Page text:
I first met social entrepreneur Tania de Jong a few years ago through her work in bringing together the Creative Innovation festival.
Now she has set a goal of reshaping Australia’s social sector by taking a leaf out of the books of Uber and Airbnb.
De Jong is chief executive officer of Creativity Australia and founder of With One Voice, a charitable organisation that brings together disadvantaged people from across a spectrum of circumstances to sing together in weekly choir communities with people from more fortunate backgrounds.
People within the program nominate a wish they hope to see fulfilled, which can range from helping with a resume to purchasing a new appliance, with more than 500 wishes granted through 2014.
“They request from one another what they need in life, and miraculously enough people put up their hand and say they can help,” de Jong says. “Over the past five years, hundreds of people have got new skills and jobs. It is about creating meaningful outcomes so people can be contributing participants to society.”
Speaking ahead of her keynote presentation at the Ci2015 conference happening in Melbourne from March 23, de Jong says the With One Voice program represents a new model for the Australian social sector, which she says isolates problems into siloes and funds them in a very top-down manner.
She says this approach is at odds with the sharing economy now being defined by companies such as Uber and Airbnb, which excel at connecting individuals with needs to those who can service them.
“It is a model that needs to be adopted across the community sector, because there are all of these 20th century top-down institutional models, and the world is no longer in that mode,” de Jong says. “We are now in a mode where it is all about the individual, not about organisations.
“We are moving from a top-down centralised model to distributed connected communities, we are moving from consumption to collaboration, and from assets to access. But how do we achieve this for all communities?”
Executive and former Coles Myer executive Paul Kronborg admits he was sceptical when he turned up to his first choir six years ago, but now attends as many as he can.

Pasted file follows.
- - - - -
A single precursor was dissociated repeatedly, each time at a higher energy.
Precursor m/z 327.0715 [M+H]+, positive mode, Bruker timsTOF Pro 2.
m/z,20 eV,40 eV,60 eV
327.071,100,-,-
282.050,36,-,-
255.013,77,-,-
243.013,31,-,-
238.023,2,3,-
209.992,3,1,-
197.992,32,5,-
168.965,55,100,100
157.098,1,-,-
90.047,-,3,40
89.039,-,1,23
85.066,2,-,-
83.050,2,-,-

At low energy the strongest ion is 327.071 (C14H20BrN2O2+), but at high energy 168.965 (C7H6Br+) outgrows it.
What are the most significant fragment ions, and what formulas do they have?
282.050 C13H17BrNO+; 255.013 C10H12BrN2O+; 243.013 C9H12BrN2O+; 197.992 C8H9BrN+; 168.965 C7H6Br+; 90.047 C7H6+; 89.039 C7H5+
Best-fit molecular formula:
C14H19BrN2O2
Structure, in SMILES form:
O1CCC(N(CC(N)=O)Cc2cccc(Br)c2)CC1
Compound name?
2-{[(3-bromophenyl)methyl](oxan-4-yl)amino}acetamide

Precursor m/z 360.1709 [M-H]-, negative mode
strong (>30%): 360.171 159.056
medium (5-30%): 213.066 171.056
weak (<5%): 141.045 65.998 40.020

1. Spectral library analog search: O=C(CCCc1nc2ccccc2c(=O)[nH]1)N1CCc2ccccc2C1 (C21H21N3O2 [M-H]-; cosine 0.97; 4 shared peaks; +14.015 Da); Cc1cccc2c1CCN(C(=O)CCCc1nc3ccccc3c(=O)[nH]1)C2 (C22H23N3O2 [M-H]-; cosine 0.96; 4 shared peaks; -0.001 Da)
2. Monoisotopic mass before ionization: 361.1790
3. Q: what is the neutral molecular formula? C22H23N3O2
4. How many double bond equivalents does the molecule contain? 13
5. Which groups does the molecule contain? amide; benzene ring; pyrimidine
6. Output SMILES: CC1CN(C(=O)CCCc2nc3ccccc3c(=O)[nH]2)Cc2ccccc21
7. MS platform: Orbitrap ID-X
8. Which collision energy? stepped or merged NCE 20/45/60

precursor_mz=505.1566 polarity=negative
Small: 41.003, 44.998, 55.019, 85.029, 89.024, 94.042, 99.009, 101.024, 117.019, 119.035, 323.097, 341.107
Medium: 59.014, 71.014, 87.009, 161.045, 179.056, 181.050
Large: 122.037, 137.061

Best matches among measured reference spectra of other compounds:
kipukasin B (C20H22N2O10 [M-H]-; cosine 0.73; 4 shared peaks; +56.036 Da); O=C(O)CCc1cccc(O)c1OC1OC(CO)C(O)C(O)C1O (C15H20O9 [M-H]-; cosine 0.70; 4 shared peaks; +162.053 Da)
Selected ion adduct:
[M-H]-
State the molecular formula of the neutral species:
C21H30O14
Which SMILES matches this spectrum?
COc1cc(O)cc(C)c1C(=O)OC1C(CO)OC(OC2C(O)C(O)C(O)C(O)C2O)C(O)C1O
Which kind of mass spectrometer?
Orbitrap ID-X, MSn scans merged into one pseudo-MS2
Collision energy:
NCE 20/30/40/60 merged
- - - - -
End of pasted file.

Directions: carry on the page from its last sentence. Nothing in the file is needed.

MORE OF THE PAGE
“I now have some very deep understandings of actually what it is like to be a refugee, and what it is like to be strapped in a wheelchair, or be unemployed,” Kronborg says. “Spending time with the disabled or people who are gravely ill or bound in their beds brings a different level of understanding to the experience and the connection.”
With One Voice now convenes choirs in 11 locations around Australia, and is actively recruiting more.
De Jong says the group receives support from numerous commercial organisations, including law firms and health providers.
The deputy chief executive officer of Geelong healthcare provider Barwon Health Paul Cohen says a number of his staff attend choirs regularly,
“You see the benefit that they get out of it both from singing and the joyousness that comes from that,” Cohen says. “And there is also a benefit in working with others from different backgrounds and disadvantaged backgrounds.
“Organisations that participate in community programs through volunteerism get back a disproportionate value and benefit into their own organisations – all the research says there is absolutely a commercial benefit.”
De Jong says With One Voice has proven popular because it gives individuals a real chance to connect with the people they are helping.
“A lot of corporates donate to charity in quite a tokenistic way,” de Jong says. “If we really want to solve some of our entrenched social problems, then it is about much more than just a charity day – it is about people giving of their time and their business skills to help solve some of these problems in their community.
“So this is about enabling and empowering individuals and building communities and social cohesion. Everything is moving to the individuals and the power of collaborative communities.”